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The Science Behind Panic Buying

Medical Daily logo Medical Daily 25/3/2020 Jan Cortes

As the coronavirus pandemic continues to spread itself all over the United States as well as other countries, you won’t be surprised to find that going to the supermarket or any grocery chain would greet you with shelves that have nearly-empty products when it comes to essentials such as food products, alcohol, hand sanitizers and, of course, toilet paper.

Naturally, the internet responded with jokes and memes that all make fun of the way people are panic buying supplies, with some even going as far as to brute it out and physically assault someone just to get what they want. It’s essentially a madhouse out there in a lot of instances. Is there a definite science to panic buying and why people can be so aggressive about it?

The Science of Panic Buying

While it is an interesting study, there is currently no systematic review of panic buying and why people act a certain way. With that in mind, however, there is some research that explores why people tend to buy more things during a crisis, as well as steps to take that can help reduce this kind of behavior, especially during this time of pandemic where everyone should be given a fair chance to stock up on a sufficient amount of essentials and supplies.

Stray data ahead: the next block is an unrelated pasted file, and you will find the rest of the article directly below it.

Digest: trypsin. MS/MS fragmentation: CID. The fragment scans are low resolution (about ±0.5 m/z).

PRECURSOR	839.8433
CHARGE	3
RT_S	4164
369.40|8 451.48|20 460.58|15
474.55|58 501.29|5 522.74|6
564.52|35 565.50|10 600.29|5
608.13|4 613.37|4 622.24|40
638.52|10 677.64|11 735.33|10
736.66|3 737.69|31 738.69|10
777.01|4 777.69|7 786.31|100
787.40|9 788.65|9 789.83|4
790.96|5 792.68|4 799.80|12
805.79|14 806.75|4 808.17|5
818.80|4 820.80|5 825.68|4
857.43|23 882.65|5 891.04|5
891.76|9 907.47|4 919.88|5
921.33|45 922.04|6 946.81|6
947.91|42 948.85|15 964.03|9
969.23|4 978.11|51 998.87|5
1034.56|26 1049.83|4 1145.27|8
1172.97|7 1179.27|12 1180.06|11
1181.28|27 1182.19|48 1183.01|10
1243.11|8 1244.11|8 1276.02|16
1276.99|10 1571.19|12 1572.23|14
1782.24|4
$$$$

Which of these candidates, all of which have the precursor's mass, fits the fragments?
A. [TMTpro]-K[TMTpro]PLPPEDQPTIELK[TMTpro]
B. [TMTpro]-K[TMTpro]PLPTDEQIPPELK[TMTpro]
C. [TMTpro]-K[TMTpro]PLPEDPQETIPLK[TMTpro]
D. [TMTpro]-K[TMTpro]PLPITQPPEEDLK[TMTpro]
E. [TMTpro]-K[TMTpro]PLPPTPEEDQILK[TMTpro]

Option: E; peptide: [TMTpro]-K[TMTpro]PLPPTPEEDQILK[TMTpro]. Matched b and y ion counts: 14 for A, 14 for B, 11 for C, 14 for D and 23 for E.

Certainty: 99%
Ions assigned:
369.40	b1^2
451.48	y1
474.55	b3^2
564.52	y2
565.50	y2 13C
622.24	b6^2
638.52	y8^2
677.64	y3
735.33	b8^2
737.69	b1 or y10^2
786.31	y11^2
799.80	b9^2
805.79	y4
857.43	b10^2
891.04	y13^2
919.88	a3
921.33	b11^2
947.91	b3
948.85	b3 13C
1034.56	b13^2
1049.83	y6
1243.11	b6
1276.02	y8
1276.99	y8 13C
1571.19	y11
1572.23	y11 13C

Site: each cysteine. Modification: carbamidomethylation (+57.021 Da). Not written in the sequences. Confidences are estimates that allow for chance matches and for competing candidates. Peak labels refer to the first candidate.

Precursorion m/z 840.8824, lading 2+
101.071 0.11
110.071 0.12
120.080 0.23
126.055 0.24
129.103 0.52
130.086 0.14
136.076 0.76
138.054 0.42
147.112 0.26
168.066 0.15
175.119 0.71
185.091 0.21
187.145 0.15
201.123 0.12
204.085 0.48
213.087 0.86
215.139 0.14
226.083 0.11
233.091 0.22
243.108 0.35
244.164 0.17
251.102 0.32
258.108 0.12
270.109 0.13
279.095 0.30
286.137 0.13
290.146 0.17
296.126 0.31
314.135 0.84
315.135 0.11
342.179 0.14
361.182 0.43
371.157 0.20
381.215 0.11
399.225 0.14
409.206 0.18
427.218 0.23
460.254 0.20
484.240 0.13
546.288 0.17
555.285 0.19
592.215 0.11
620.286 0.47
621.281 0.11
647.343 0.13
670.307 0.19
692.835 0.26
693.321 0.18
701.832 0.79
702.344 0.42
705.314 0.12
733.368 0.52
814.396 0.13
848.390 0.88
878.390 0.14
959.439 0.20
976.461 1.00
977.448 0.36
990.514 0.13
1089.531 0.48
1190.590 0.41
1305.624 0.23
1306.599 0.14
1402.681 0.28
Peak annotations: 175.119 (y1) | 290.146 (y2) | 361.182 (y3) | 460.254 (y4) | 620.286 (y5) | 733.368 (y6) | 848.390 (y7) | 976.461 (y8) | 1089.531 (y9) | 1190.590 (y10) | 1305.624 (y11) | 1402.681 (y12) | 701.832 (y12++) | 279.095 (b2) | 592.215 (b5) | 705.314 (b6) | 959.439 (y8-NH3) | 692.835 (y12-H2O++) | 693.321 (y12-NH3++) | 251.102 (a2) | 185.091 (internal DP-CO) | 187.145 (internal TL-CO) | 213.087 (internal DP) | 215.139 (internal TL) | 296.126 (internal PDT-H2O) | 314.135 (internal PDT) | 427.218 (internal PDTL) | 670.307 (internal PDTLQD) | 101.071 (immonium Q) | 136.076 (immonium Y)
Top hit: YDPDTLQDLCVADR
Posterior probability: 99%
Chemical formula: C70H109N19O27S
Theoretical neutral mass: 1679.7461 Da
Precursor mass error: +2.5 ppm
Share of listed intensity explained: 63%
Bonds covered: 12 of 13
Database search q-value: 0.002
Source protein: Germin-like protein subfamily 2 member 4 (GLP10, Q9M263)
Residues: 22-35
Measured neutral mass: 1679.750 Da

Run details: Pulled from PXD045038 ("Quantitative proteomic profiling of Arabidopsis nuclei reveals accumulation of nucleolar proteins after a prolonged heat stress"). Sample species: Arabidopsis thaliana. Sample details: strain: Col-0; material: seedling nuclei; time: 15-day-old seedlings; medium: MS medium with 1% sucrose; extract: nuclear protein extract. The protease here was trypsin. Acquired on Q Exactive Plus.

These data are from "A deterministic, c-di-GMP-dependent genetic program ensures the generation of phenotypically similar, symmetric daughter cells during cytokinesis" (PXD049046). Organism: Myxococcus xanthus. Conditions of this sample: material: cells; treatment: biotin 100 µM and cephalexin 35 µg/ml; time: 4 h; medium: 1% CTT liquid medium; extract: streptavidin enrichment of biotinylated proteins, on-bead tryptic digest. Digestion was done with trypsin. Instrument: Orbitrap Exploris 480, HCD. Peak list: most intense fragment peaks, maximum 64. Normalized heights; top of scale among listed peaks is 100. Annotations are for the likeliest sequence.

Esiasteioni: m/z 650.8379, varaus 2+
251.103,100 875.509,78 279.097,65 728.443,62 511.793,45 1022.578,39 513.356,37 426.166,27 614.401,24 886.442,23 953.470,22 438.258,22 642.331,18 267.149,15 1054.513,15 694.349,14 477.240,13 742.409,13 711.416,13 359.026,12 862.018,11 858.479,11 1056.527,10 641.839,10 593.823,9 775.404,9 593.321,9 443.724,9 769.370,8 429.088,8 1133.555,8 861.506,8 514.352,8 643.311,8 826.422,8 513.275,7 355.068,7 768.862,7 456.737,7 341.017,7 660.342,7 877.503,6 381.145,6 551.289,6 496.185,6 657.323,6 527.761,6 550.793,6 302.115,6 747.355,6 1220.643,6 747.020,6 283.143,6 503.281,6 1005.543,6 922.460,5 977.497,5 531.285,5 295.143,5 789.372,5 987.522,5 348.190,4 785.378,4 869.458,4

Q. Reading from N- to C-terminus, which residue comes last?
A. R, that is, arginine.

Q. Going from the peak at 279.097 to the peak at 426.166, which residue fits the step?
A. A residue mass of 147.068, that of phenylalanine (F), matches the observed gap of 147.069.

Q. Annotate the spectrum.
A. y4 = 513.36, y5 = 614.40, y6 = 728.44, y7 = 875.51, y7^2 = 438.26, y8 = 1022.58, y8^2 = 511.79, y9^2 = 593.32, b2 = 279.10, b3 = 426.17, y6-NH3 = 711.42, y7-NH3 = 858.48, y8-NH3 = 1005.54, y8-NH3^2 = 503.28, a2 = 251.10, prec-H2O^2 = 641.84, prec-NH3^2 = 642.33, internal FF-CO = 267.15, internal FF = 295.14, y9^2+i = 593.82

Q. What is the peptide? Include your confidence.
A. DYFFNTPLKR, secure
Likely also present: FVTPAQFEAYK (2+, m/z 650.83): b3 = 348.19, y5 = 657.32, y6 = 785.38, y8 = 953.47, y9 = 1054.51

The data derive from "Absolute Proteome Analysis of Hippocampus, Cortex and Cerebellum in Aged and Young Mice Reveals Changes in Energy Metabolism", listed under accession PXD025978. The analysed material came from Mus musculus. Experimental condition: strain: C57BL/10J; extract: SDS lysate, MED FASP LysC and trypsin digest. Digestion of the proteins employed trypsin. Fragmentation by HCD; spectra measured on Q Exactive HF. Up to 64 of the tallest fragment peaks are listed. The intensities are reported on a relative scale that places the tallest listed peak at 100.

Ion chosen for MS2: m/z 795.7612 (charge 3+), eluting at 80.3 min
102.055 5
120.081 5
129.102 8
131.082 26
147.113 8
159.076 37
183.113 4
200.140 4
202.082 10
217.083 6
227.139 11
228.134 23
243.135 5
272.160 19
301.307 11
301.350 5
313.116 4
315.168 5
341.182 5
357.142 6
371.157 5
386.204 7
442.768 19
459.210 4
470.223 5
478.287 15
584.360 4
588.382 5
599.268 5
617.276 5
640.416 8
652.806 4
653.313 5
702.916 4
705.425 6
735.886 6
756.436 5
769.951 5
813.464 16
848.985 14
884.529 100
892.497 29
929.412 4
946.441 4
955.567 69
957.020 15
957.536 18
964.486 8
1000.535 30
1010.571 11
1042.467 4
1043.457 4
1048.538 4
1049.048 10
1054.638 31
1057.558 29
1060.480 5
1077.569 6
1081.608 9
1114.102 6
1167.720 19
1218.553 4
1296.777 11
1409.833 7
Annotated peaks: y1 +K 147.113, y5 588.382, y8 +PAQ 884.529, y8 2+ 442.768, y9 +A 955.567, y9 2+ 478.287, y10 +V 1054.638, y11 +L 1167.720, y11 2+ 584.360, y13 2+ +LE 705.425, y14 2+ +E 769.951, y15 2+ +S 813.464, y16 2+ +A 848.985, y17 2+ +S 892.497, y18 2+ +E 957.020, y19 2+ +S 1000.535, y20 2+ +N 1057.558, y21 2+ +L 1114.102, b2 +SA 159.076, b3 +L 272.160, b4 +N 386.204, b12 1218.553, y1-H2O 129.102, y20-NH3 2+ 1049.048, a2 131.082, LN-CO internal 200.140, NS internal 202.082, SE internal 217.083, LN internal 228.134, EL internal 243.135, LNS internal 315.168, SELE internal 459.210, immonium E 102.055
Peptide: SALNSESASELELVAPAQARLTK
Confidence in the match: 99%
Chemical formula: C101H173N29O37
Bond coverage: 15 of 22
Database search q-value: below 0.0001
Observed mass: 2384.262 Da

One such study is published in the scientific journal Manufacturing and Service Operations Management, where researchers developed socioeconomic models that tackled why the majority of consumers tend to panic-buy as well as how stores should react to them.

Per the study, people usually stockpile on a product for future use when the price is artificially low, or if they feel they won’t be able to get it in the future. And in the current pandemic case, consumers tend to buy essentials for fear of running out of it in the future, right when they need it.

As such, research evidence shows that panic buying (or similar situations) is the result of fear that there will be a shortage in the future. Knowing this, stores would be smart to initiate quotas and make sure that everyone has a fair chance to purchase the products.

a cup of coffee © Photo by Pixabay (CC0)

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